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War and Peace Revisited

March 26, 2013

So, when I was a junior in high school, I read War and Peace.  At the time it took me less than a month to conquer this 1,400-page, giant beast of Russian literature.   And, although, I have always been a re-reader (most of my favourite books I have somewhere between five and fifteen times)  somehow I never got around to rereading War and Peace.  It. Was. Just. Too. Long.

But this December I decided it was time: War and Peace needed to happen.  Now, as I mentioned, before (in my high school hey day of novel reading) I burned through this bad boy in a few weeks.  This time however it has taken longer.   Actually, I haven’t war-peacefinished it yet—although I am close, oh so close.  This is not because I am a lot slower of reader than I was then—although it is true that I have a good chunk less free time—but instead it is more that I have self-consciously been taking it slow.  Indeed, several times I have stopped to read other books along the way, so to say giving myself a little spring break from the cold Russian winter.

Yet although it has taken me a bit of time, I have found revisiting War and Peace a remarkable endeavour.  It is always interesting to go back to something that you read at an earlier point in your life, and see how your experience with it changes.  So, I have decided to share a piece of this experience with you.

Okay.  This is probably the funnest thing.  So, when I read War and Peace in high school, one of my strongest memories of the plot was about how Natasha falls in love with this ‘really old guy’.  Now, rereading it, I have had to laugh when I realized that is this ‘really old guy’, aka Prince Andrei, is really in his early 30’s.   To my high school mind he was so old as to be practically dead, now he sounds like an eligible bachelor to me: Hey, are there any Prince Andreis around?

Secondly, there are a lot of themes in War and Peace (just like there is a lot of everything else: characters, plots, sub-plots…), but one of the themes that struck me most in high school is still perhaps the most thought provoking for me now.  Okay, get ready for some plot summary. In the novel, the same girl Natasha loves this man Andrei (remember the really, really, old 32 year old?).  She loves him and they want to get married but Andrei is worried about her being so much younger than him so he suggests that they have a year long engagement before they actually get married and he goes abroad.  Natasha reluctantly agrees to this arrangement, and misses Andrei like crazy, but then, a month before Andrei is about to return, Natasha meets this other guy:  Anatole.  Now, Anatole is a player and he flirts with Natasha but doesn’t really have any intentions towards her.  Natasha though is seduced, she falls hard for Anatole even though she doesn’t know him that well–   but he is just so sexy!  So, in a rash decision she calls off the engagement with Andrei and tries to run away with Anatole.  Her family finds out and stops her from leaving with him, and expose the truth that Anataole is actually already married, but Natasha’s engagement is already ruined.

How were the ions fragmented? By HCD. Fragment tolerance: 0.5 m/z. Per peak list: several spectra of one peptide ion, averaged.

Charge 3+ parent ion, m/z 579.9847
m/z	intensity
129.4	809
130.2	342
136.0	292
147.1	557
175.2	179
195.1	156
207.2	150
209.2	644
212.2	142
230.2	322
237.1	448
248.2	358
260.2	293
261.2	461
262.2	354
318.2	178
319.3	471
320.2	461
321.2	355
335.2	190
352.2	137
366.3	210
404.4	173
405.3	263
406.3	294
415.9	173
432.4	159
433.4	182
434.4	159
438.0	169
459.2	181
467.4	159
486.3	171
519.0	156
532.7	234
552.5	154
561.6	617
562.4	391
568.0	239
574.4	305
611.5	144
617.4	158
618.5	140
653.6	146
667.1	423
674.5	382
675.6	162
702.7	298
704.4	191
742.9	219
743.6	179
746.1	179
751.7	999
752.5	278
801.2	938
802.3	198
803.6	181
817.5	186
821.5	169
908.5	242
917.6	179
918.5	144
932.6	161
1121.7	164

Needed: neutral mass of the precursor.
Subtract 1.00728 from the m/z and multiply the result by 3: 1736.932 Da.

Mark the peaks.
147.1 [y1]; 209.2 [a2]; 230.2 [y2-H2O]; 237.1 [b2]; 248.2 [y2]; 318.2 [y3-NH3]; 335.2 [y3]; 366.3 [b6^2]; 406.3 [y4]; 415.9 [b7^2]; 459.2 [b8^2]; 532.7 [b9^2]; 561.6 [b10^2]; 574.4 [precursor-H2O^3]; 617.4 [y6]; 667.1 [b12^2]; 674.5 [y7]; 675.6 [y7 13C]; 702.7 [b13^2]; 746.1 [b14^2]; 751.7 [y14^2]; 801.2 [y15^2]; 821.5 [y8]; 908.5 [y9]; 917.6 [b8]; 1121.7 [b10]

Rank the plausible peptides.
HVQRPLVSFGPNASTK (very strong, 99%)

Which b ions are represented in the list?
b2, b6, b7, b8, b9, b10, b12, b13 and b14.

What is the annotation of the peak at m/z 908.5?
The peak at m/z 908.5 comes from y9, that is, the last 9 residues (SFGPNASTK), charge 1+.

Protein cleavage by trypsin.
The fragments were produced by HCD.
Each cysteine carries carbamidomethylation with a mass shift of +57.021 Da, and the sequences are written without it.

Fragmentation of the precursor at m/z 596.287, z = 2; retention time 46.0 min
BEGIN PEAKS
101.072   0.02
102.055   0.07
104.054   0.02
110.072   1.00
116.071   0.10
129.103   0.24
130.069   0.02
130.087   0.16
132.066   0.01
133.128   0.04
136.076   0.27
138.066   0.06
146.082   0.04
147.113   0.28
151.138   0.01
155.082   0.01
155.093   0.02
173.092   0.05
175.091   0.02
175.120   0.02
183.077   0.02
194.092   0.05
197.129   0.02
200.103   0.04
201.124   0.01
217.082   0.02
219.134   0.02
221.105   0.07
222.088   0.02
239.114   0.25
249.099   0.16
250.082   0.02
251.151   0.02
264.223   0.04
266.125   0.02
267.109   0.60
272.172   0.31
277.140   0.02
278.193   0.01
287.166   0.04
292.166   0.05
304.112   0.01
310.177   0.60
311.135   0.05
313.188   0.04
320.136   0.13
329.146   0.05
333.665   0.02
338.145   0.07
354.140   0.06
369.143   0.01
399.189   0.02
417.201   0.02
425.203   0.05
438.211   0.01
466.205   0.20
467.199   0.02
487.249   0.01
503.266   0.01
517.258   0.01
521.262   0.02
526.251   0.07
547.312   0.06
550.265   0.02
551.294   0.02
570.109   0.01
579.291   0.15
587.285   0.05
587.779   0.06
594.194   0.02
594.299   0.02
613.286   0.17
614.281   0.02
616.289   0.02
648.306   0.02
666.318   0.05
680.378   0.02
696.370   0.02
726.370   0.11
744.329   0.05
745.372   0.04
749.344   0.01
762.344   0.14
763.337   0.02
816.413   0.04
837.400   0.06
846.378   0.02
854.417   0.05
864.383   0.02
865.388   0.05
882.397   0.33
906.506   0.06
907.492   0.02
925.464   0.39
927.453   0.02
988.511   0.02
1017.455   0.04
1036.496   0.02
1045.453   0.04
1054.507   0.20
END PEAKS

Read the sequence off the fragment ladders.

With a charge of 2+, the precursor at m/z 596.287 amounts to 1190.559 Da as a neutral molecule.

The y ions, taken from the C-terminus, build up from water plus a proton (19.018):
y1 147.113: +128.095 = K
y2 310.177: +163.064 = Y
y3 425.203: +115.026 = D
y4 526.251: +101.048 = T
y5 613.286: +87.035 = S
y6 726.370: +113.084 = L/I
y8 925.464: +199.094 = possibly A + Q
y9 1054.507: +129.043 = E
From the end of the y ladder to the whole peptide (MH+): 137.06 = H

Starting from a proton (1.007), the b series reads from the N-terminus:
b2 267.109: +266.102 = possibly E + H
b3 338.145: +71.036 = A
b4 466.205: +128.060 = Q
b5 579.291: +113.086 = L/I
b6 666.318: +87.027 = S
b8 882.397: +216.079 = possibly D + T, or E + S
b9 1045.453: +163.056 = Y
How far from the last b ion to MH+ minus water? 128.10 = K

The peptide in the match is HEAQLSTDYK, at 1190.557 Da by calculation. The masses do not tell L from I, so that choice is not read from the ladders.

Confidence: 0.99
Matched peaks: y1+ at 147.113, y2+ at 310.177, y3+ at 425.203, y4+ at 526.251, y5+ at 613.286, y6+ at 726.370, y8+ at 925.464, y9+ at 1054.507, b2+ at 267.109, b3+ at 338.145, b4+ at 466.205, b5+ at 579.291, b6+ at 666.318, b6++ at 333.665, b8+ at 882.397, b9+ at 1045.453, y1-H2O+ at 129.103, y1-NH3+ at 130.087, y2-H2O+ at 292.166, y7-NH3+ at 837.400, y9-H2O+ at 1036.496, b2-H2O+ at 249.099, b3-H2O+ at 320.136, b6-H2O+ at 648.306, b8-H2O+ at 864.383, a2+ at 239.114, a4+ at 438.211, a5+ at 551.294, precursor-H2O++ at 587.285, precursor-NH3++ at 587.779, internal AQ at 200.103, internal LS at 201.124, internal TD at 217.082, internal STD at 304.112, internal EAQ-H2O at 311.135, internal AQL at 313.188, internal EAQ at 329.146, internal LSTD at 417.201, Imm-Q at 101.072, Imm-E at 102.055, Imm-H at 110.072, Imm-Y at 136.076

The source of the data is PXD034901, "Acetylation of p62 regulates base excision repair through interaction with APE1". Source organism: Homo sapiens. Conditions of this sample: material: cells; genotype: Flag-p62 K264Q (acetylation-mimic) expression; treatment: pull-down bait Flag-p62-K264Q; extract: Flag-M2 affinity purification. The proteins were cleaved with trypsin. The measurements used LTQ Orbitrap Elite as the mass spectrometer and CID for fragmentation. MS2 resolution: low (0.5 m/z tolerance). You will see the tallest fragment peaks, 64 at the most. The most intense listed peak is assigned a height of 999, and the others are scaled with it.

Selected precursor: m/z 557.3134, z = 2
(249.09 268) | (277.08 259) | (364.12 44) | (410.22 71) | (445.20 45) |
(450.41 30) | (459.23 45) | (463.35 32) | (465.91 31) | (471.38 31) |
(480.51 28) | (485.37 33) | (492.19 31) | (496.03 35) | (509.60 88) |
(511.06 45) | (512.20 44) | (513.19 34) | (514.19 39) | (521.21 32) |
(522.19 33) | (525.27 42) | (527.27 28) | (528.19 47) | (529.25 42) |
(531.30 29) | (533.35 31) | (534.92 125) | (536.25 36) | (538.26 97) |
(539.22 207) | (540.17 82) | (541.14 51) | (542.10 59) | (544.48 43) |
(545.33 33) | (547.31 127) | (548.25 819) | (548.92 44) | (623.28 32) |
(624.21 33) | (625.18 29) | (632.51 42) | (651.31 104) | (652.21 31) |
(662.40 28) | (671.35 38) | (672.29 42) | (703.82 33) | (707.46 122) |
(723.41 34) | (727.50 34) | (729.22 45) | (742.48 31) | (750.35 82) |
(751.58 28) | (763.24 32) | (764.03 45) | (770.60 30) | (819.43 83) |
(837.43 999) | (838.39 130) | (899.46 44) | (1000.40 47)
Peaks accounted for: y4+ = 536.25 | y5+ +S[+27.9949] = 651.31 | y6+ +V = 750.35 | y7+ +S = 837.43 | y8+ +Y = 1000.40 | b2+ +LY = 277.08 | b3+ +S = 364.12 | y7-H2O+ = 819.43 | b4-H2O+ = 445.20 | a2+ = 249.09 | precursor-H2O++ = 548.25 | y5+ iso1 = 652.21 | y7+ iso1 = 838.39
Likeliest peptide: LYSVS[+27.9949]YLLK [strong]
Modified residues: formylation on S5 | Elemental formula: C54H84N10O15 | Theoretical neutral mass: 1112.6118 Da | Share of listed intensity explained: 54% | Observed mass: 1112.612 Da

Of all the plots of War and Peace, this was the one that stuck with me the most after high school.  It carried with it a major lesson: the choices you make have consequences.  After Natasha realizes what she did, she wants to get back together with Andrei but he is so hurt and betrayed he says no.  Later he dies in the war.  I feel like when we are growing up we are feed things like ‘everything will be okay’, or ‘just apologize and it will make everything alright.’  But War and Peace taught me that was bullshit.  The things we do, the choices we make, they have consequences and sometimes those consequences are irrevocable.

There is another character, Pierre, who deeply and ardently loved Natasha, but she never really loved him like she loved Andrei.  But in the end, they get married.  They have children and things are okay, but there is the sense that this is the second-rate ending—not quite the happily ever after we all wish for—more like, the well-life-goes-on ending.  Now I don’t know what this taught me.  I guess, in a way, it taught me about settling.  Now, I am not saying all my single friends out there need to settle and marry some guy they don’t really dig—I sure hope that never happens, for them or me.  Really, though, I think it is more of a lesson about life.  Life isn’t always perfect.  Life isn’t always what it could have been.  And somehow,  you just have to live and make the most out of it.

Maybe Natasha should have refused Pierre and gone looking for another Prince Andrei, for another deep love, but in not refusing him she fulfilled his happiness and his love for her.   And, set against the backdrop of own our self-oriented, self-seeking culture, I do think there is something to be said for that.  So, I don’t know.  But the world War and Peace presents is complicated and messy.  It is a world without easy choices.  It is very like our own world.

These were some of the questions that absorbed me when I read it in high school, and now when I read it again they still have a hold on me.   I don’t think I have any more answers now than I did then: if anything I have less.

One Comment leave one →
  1. March 27, 2013 10:44 am

    I’m still meandering my way through Anna Karenina, so War and Peace sounds like a challenge I won’t be undertaking any time soon. Sigh.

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